Danish passport third most powerful in the world – The Post

Danish passport third most powerful in the world

Only Germany and Singapore performed better

How many doors does your passport open? (photo: Christian Wenande)
January 9th, 2018 10:37 am| by Christian W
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The Danish passport remains one of the most attractive in the world, according to the new 2018 Visa Restriction Index published by the global leader in residence and citizenship planning, Henley & Partners.

The Danish passport gains visa-free access to 175 countries in the world, one better than two years ago, ranking the nation third on the global ranking (here in English) just behind leader Germany (177) and Singapore (176). Overall, things are looking positive, despite certain trepidation.

“There is no denying that a global mobility divide exists. We are also seeing a growing tendency towards a more isolationist, immigration-hostile policy among traditional migrant-receiving countries such as the US, and 2018 will bring further uncertainty, with the UK still in the grip of ongoing Brexit negotiations,” said Christian H Kälin, the group chairman of Henley & Partners.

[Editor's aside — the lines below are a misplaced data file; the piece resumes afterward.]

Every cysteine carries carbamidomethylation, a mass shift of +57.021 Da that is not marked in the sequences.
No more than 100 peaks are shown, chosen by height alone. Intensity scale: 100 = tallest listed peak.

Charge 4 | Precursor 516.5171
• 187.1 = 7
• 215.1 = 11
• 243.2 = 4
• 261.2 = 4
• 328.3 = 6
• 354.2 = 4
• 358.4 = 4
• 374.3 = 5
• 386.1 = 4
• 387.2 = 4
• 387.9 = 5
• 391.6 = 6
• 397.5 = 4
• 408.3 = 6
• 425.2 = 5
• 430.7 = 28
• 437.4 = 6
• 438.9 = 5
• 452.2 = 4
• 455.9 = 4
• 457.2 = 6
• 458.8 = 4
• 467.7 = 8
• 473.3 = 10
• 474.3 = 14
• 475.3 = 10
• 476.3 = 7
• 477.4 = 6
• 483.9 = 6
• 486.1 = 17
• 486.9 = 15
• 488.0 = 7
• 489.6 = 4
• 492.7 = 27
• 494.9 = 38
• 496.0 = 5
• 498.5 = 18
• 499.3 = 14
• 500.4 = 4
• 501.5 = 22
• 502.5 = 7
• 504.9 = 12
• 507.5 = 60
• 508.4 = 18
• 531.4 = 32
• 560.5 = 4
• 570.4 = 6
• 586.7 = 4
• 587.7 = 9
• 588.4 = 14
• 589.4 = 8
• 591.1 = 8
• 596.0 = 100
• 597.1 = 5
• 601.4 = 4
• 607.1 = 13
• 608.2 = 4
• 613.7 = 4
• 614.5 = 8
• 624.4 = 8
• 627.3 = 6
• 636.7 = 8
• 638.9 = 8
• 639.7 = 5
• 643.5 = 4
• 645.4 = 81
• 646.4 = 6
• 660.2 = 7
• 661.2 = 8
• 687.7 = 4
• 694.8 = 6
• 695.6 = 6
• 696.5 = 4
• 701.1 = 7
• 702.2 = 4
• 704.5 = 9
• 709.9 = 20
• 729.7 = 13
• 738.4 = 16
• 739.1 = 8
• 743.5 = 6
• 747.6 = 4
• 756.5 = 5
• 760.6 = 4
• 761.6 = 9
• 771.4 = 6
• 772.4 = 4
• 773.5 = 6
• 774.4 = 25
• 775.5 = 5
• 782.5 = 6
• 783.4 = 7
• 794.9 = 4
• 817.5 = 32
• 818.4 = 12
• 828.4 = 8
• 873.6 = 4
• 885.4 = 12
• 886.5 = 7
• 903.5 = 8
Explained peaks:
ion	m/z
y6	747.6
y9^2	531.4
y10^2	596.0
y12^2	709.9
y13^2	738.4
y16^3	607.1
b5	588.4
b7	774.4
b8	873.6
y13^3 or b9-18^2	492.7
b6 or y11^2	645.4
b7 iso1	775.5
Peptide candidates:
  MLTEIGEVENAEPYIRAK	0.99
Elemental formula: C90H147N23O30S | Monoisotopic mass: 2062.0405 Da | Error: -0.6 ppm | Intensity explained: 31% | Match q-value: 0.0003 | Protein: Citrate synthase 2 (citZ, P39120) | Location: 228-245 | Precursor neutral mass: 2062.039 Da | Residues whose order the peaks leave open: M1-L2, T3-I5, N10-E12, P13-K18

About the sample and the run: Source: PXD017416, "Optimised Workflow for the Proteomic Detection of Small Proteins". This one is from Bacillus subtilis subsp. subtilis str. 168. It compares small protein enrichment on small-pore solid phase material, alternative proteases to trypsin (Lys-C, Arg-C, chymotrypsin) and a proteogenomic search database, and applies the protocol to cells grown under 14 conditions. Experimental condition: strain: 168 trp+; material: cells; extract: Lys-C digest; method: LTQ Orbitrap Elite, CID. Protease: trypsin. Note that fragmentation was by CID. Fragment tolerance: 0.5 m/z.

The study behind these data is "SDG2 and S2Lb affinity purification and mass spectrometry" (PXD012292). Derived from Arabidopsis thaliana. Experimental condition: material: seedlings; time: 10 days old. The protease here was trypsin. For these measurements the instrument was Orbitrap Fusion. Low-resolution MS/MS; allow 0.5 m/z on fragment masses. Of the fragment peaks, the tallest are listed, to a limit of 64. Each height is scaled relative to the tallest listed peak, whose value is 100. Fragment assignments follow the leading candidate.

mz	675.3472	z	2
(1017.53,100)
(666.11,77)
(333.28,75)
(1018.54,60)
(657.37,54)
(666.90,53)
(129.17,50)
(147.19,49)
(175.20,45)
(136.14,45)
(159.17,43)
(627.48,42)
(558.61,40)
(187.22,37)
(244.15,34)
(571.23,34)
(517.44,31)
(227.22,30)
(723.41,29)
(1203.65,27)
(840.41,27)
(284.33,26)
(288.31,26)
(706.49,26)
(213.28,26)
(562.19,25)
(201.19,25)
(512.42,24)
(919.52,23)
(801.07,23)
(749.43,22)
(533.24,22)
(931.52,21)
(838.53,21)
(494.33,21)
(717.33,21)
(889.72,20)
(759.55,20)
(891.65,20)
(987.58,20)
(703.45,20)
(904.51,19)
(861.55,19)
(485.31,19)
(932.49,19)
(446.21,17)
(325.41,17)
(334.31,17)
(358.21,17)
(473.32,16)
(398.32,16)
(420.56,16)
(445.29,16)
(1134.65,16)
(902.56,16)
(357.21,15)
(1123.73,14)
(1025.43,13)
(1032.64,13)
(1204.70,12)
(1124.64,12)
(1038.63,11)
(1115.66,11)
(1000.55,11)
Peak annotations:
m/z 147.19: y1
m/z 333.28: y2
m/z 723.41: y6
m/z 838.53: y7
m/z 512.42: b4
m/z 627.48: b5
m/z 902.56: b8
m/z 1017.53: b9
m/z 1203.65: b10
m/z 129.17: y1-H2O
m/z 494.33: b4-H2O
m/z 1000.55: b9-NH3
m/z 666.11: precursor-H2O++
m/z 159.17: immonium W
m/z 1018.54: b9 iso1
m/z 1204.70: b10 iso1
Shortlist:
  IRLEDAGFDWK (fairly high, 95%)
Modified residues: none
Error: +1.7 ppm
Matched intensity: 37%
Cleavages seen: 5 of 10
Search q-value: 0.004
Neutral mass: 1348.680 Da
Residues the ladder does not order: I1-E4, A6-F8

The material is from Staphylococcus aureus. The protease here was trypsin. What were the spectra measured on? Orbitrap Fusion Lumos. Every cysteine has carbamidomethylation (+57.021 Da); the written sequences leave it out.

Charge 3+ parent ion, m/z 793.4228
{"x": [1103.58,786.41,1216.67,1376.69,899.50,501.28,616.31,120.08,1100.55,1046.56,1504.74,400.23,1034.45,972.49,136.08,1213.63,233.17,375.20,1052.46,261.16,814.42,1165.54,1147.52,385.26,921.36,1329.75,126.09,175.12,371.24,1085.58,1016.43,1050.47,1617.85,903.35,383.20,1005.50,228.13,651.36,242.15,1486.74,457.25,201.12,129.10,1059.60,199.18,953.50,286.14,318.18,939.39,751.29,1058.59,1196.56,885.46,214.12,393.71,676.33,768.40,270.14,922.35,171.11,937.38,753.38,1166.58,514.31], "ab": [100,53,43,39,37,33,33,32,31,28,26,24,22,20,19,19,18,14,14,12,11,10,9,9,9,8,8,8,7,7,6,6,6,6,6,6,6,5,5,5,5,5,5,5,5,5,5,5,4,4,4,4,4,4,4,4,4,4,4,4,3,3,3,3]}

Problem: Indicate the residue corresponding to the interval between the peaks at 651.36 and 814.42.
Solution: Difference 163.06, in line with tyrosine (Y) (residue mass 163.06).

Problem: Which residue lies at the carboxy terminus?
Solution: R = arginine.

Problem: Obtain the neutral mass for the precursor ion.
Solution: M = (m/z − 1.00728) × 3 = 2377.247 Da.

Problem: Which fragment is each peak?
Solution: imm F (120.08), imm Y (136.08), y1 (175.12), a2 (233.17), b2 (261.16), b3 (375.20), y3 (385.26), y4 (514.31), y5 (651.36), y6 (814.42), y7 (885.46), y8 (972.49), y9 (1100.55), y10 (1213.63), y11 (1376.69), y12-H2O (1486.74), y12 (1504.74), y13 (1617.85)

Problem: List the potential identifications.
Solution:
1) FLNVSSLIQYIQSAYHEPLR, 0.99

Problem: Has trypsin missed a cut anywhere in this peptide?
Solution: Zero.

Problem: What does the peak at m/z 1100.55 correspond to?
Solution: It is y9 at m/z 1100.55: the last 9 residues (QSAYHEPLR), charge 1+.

“Nonetheless, only a small minority of countries on the Henley Passport Index lost visa-free access in 2018. By and large, countries either improved or maintained their access compared to 2017. These findings reflect the fact that, while certain countries are tightening their borders, most are in fact becoming more open, as they seek to tap into the immense economic value that tourism, international commerce and migration can bring.”

READ MORE: Danish passport remains among most powerful in the world

Alas, Afghanistan
Finland, France, Italy, Japan, Norway, Sweden and the UK also ranked on a par with Denmark, followed by Austria, Belgium, Luxembourg, the Netherlands, Spain and Switzerland (all 174).

Other notables included Ireland, South Korea and the US (all 173), Canada (172), Australia (171), Iceland (170), Brazil (158), Mexico (144), Russia (110), China (60) and India (49).

Meanwhile, Afghanistan’s passport was the least potent, permitting access to just 24 countries, behind Iraq (27), Syria (28) and Pakistan (30).